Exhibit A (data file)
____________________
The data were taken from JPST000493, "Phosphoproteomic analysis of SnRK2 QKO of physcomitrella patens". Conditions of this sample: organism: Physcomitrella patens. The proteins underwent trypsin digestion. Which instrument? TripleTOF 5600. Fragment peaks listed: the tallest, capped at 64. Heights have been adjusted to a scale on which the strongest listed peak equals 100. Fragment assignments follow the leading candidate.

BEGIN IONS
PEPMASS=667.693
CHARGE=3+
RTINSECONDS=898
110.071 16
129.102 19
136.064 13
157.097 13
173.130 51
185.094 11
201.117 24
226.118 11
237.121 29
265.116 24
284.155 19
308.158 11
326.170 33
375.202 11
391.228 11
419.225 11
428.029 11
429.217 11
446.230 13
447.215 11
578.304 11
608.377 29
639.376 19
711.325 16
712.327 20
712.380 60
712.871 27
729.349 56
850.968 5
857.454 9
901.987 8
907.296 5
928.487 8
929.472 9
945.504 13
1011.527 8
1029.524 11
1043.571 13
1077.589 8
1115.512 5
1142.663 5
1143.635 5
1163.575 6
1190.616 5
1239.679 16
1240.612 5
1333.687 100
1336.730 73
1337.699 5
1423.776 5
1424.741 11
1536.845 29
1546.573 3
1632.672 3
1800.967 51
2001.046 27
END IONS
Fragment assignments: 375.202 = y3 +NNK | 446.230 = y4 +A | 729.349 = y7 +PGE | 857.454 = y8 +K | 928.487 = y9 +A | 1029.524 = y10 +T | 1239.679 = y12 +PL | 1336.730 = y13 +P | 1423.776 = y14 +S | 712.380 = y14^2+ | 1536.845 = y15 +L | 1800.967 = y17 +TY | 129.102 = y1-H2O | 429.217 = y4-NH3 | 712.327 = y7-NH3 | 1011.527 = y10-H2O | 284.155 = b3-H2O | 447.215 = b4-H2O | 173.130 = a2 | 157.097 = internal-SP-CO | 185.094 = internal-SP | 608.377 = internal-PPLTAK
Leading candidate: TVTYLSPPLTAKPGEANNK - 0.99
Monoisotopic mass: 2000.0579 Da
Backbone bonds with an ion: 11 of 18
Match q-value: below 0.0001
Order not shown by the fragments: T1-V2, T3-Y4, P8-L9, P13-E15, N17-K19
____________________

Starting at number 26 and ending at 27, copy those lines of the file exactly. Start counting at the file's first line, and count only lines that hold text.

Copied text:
578.304 11
608.377 29